Russia, China round up joint naval exercise in Baltic SeaMilitary & Defense July 27, 21:27
Chechen leader says he is ready to quit his job to protect al-Aqsa Mosque in JerusalemSociety & Culture July 27, 21:07
Russian tennis star Sharapova granted wildcard for WTA tournament in CincinnatiSport July 27, 20:11
Russia invites Baltic partners to attend naval review in St. PetersburgMilitary & Defense July 27, 19:38
Russia’s new ambassador to Turkey presents his credentials to ErdoganRussian Politics & Diplomacy July 27, 19:03
Deadly wildfires in southern EuropeWorld July 27, 18:20
Russia interested in cooperation with Finland on Arctic environmentBusiness & Economy July 27, 18:14
New US anti-Russia sanctions way to pursue its economic interests with cynicism — PutinRussian Politics & Diplomacy July 27, 18:11
Moscow surgeons separate newborn Siamese twins conjoined at head in 30 minutesSociety & Culture July 27, 17:57
MOSCOW, January 28. /TASS/. A group of parliamentarians from the Russian upper house have summited to the State Duma lower house a bill seeking administrative fines up to 300,000 rubles ($3,925) for retail sale of the so-called ‘baby-kaput’ pills terminating pregnancy.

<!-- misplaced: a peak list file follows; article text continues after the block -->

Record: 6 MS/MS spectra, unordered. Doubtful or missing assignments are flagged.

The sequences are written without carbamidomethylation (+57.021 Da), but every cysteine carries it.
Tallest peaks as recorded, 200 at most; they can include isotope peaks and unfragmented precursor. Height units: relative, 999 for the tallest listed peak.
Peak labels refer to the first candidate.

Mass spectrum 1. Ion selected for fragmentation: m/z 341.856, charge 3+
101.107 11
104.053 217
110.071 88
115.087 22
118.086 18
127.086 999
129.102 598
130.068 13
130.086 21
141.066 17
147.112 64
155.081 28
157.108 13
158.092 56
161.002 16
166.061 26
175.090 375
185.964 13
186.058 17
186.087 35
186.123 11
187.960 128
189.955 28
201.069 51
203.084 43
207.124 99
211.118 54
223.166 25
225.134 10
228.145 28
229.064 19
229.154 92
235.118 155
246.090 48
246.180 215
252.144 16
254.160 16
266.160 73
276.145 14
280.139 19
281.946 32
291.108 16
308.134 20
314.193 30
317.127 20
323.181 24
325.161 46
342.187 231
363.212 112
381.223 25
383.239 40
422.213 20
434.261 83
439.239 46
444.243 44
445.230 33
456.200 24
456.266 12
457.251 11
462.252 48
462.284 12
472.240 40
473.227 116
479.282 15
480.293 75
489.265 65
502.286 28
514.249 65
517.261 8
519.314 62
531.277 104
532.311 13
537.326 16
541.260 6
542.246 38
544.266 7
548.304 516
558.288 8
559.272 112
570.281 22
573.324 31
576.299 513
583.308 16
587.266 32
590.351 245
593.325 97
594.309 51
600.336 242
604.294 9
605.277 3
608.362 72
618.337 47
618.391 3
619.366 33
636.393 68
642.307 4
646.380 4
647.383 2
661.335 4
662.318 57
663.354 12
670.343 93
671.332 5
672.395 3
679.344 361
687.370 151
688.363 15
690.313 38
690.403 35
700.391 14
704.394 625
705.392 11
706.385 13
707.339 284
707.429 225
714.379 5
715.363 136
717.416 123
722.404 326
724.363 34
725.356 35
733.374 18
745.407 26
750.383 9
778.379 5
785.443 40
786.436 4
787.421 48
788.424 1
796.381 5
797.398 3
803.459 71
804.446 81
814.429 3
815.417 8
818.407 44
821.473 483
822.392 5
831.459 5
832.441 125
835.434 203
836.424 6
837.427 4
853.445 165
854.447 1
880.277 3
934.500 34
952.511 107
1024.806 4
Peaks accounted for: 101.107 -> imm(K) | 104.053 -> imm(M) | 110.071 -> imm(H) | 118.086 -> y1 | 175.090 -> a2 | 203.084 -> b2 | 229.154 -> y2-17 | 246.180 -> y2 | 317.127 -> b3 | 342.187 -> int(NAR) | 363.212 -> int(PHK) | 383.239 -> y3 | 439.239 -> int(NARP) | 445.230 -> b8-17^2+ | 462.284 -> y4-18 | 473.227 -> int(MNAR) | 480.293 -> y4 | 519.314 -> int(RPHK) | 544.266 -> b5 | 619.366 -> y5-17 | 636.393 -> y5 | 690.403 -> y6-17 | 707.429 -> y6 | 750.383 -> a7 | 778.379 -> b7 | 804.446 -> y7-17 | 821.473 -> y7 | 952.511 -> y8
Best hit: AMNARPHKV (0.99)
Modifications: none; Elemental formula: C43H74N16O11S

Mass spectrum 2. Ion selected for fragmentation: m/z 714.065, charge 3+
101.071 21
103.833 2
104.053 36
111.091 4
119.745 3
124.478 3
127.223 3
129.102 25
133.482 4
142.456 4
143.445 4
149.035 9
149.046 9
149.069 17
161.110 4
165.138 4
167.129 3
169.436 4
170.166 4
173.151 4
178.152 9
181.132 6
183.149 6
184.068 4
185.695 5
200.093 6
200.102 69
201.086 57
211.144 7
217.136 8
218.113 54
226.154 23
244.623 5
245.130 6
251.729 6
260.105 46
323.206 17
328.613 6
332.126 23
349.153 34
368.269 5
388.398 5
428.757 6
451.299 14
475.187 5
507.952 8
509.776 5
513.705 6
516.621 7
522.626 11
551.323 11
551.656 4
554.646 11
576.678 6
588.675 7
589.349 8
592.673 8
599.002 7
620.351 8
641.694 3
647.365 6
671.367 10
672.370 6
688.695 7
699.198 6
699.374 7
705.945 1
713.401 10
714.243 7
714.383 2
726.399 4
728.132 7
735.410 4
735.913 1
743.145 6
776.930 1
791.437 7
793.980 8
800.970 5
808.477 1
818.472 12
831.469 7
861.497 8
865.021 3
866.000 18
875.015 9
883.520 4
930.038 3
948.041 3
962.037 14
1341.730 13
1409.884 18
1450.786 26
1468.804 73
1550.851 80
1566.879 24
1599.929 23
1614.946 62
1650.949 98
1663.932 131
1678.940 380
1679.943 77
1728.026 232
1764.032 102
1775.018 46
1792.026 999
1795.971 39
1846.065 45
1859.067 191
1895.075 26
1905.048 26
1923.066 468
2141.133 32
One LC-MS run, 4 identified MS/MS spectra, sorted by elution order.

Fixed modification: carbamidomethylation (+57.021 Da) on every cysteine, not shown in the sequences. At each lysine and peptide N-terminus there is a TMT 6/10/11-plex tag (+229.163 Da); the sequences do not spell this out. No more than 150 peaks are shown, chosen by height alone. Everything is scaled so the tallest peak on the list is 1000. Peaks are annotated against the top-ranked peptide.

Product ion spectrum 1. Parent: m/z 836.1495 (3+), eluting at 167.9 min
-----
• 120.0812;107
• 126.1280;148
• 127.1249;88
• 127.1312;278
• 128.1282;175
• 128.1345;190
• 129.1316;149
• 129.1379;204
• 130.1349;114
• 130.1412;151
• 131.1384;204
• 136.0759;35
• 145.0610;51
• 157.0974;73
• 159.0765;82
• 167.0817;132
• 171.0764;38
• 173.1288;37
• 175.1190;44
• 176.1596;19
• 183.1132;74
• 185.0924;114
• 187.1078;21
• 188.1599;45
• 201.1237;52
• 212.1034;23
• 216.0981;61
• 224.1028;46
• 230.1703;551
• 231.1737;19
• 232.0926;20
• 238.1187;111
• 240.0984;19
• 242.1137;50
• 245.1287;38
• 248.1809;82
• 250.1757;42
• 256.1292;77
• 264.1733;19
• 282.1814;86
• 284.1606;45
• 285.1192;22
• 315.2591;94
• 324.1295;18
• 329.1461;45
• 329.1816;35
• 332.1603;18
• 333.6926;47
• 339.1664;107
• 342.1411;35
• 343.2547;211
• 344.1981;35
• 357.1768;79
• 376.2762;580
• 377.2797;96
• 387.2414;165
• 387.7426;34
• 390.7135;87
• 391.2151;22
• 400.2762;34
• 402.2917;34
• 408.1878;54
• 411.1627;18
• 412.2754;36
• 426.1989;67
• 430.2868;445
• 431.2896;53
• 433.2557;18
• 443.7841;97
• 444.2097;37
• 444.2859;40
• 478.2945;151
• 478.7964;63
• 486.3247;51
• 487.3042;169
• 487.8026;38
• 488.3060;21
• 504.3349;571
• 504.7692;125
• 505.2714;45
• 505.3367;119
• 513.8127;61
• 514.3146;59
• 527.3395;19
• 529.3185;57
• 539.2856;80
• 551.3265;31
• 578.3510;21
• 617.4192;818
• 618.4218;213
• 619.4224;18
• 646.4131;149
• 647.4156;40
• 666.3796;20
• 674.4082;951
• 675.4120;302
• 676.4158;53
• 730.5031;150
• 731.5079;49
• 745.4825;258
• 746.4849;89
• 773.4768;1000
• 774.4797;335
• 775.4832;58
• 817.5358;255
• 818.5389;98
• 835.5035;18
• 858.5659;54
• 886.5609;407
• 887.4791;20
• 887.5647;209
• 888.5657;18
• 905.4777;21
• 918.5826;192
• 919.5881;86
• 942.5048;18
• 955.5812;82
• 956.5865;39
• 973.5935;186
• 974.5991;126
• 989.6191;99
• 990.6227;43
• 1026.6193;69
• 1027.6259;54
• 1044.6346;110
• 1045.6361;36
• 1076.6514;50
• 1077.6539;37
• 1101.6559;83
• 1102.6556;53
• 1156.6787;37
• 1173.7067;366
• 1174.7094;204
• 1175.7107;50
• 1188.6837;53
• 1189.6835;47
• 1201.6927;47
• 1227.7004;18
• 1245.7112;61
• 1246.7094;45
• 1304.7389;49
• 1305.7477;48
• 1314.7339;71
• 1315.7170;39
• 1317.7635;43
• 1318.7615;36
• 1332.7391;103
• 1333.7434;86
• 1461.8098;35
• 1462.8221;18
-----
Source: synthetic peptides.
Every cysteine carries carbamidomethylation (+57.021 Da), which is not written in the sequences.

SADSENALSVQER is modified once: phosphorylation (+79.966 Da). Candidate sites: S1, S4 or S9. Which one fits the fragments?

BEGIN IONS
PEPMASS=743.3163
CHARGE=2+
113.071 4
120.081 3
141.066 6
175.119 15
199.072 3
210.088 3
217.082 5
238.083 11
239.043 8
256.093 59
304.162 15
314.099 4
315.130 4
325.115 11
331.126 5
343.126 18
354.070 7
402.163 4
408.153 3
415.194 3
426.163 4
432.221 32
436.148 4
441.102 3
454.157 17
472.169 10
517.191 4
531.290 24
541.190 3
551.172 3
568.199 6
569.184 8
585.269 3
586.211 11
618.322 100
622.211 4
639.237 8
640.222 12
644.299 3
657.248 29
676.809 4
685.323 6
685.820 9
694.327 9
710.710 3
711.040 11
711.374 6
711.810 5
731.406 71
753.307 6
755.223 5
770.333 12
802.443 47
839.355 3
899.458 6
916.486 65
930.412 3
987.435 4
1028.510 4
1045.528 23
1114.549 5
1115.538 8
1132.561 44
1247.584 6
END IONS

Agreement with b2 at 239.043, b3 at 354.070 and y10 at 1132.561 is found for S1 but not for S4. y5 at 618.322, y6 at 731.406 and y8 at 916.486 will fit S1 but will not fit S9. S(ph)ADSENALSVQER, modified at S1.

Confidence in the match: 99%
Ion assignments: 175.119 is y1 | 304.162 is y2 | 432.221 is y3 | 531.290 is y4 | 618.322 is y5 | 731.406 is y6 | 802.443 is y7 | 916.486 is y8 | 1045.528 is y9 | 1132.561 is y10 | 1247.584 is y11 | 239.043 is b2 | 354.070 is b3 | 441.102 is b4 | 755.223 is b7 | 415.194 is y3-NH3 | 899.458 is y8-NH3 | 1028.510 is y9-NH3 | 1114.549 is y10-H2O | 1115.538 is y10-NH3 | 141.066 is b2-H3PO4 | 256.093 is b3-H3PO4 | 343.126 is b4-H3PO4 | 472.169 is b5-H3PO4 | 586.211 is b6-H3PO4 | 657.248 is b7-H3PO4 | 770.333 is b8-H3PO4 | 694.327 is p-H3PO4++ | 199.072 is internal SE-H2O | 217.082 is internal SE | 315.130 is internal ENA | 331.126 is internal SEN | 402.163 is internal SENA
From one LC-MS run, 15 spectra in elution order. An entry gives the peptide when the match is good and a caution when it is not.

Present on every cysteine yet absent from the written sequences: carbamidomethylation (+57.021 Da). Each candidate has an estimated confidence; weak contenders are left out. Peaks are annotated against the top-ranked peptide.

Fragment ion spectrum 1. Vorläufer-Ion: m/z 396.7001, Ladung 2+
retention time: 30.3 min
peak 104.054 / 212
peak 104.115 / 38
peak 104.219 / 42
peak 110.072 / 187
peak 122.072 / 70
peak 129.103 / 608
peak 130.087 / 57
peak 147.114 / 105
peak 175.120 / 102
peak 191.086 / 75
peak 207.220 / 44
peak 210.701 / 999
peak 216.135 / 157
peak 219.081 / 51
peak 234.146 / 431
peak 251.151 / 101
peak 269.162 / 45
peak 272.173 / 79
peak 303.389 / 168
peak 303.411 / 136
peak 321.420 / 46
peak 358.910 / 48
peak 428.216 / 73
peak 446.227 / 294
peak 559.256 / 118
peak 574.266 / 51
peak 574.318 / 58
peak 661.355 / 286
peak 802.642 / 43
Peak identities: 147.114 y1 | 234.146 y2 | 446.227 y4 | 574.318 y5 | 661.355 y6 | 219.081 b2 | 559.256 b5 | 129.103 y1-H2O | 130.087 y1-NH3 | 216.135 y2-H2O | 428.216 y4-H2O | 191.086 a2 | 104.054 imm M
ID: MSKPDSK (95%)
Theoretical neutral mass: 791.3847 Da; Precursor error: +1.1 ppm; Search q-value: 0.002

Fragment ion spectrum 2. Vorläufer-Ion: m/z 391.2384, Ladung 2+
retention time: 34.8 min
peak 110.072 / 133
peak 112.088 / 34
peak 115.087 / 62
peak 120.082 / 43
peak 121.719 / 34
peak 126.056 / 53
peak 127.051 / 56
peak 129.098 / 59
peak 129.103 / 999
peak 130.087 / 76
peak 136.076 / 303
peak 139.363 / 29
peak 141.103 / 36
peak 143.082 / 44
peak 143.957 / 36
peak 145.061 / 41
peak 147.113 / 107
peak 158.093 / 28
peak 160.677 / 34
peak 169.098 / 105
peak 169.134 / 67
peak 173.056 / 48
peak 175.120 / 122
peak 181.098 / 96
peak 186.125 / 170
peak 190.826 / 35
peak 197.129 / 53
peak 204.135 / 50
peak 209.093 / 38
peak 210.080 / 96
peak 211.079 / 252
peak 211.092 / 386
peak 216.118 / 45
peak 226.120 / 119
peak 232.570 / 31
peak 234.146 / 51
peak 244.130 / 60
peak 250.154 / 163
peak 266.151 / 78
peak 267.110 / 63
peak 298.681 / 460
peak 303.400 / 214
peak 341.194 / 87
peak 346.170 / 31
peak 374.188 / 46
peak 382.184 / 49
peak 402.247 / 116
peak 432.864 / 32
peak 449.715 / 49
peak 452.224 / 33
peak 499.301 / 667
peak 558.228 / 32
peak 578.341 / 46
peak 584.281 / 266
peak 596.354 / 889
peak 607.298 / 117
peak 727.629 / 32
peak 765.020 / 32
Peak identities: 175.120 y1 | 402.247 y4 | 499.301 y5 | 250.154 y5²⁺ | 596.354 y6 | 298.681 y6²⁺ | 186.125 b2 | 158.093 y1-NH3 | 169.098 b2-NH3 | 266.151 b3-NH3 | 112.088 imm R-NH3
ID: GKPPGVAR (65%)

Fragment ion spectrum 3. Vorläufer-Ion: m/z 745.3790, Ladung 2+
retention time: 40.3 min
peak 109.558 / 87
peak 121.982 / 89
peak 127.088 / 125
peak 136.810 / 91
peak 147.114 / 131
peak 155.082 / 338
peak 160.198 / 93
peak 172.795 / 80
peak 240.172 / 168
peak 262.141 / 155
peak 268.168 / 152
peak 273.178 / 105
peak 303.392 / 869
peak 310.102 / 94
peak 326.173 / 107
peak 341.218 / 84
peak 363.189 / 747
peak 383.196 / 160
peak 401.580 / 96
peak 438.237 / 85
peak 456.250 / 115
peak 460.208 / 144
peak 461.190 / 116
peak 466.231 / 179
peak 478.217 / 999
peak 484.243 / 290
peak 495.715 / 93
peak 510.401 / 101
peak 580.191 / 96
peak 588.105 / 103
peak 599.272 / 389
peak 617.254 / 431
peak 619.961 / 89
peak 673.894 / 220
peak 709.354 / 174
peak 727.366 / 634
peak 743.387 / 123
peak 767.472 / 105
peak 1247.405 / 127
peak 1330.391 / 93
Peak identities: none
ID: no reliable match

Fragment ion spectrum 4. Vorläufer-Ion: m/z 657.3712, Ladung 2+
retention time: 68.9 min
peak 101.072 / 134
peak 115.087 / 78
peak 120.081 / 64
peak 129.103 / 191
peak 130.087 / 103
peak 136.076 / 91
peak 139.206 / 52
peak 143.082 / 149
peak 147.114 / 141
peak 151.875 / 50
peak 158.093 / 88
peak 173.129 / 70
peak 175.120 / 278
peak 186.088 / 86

The initiators suggest fining citizens 3,000 roubles ($39.2) to 5,000 rubles ($65.4), as well as fines of 10,000 ($131) to 30,000 rubles for officials and 200,000 ($2,617) to 300,000-ruble fines for legal entities, says a report on the State Duma’s on-line database.
Violation of the existing rules of wholesale and retail trade in medicines envisages in the bill penalties of up to 3,500 rubles ($45.7) for citizens, 10,000 to 20,000 rubles for officials and 150,000 ($1,963) to 250,000 ($3,271) for legal entities.
On Wednesday, the same group of parliamentarians led by Yelena Mizulina, chairman of the State Duma committee on family, women and children affairs, submitted amendments to the Law on Circulation of Medicines, slapping a ban on retail sale of ‘baby-kaput’ pills.
The bill also asks to "determine the list of entities having the right for their wholesale purchases," says an explanatory note to it.
The initiators note that medical institutions, both private and state, could continue offering services to terminate pregnancy, buying all necessary materials wholesale.